Overall, the findings indicate that in the Snowden case, social media did not provide new forums for those who might otherwise remain silent to express their opinions and debate issues. Further, if people thought their friends and followers in social media disagreed with them, they were less likely to say they would state their views on the Snowden-NSA story online and in other contexts, such as gatherings of friends, neighbors, or co-workers.

This dystopian e-conformism is something even Dorenko hadn’t foreseen back in 2008, when he riffed on Western horizontal-censorship...

The Charlie Hebdo massacre provided yet another grim example of how social media horizontalism imposes conformism and censorship on the very same groups who consider themselves outside the old mainstream consensus.

Take for example this warp-speed way that the most popular of Anonymous Twitter accounts, @YourAnonNews — the very symbol of contemporary radical activism — fell into line with the Twitter Left’s verdict on the Charlie Hebdo massacre. Actually, in a few tweets you see the conformism unfold in warp-speed time-lapse, almost comically, going from sensible outrage over a “senseless massacre”:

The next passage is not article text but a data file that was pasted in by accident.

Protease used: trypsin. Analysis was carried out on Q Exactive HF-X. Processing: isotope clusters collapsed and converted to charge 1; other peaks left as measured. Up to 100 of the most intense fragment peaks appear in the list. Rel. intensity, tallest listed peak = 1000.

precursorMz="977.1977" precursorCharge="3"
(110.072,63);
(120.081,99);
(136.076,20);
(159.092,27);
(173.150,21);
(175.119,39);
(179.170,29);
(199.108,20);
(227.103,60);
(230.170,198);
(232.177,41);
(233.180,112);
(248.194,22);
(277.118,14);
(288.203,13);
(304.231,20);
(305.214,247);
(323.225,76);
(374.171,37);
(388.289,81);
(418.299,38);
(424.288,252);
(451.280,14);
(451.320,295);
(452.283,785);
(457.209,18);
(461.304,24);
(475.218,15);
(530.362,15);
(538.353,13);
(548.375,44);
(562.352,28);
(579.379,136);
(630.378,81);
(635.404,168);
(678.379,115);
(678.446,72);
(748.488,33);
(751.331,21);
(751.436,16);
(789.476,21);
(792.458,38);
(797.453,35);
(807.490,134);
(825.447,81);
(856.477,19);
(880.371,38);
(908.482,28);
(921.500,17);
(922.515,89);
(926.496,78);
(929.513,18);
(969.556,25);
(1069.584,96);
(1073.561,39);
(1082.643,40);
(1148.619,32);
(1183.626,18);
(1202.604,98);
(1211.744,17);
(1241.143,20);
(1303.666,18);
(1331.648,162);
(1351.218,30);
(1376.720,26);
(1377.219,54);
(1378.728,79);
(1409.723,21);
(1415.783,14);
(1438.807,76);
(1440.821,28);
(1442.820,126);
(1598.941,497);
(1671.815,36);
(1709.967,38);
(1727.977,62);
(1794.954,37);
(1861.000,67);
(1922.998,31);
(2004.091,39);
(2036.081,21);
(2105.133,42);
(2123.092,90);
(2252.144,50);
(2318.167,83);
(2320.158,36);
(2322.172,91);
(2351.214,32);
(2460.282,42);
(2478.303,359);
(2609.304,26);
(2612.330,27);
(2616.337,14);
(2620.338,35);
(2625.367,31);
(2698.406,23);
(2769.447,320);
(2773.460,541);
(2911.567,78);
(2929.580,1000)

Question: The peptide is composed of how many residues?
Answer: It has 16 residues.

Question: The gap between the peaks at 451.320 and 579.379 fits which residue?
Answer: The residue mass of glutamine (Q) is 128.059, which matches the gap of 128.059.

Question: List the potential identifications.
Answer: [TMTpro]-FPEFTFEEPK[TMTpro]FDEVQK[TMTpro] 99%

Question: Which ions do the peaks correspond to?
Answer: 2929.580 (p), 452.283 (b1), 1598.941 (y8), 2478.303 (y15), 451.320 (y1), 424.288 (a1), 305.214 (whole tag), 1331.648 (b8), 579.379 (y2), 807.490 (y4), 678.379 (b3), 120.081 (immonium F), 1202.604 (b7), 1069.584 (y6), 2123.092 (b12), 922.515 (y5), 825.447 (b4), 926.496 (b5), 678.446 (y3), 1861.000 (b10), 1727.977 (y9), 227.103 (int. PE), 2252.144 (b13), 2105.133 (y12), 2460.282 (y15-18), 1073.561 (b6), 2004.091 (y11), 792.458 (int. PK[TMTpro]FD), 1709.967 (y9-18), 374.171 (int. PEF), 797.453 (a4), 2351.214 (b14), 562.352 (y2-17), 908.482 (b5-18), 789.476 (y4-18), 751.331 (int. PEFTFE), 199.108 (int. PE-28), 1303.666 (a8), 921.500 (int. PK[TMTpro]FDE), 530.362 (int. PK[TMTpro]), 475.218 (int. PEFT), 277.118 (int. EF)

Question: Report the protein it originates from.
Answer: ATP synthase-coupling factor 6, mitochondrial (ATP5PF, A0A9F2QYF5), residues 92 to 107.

...to bandwagon conformist hashtaggers:

...to counter-conformists falling in line with the Twitter Left's counter-consensus:

After the Charlie Hebdo massacre, my own twitter feed was bombarded by the Twitter Left’s satire police for not denouncing the murdered cartoonists as “racists” who really had it coming. For proof, most of of these satire-shamers tweeted that same CH cartoon caricaturing France’s black justice minister as a monkey, virtuously unaware of what that cartoon even represented. In the flattened, de-contextualized world of Twitter social media—in which meaning has 140 characters to explain itself—the alleged “racist” Charlie Hebdo cartoon proved to be an effective shaming weapon, despite being wildly, idiotically misinterpreted by the Twitter Left. (It turned out that the supposed “racist” cartoon was in fact a mockery of the far-right National Front’s racist attacks on the black justice minister, as were other "racist" cartoons waved around as proof that Charlie Hebdo had it coming to them.)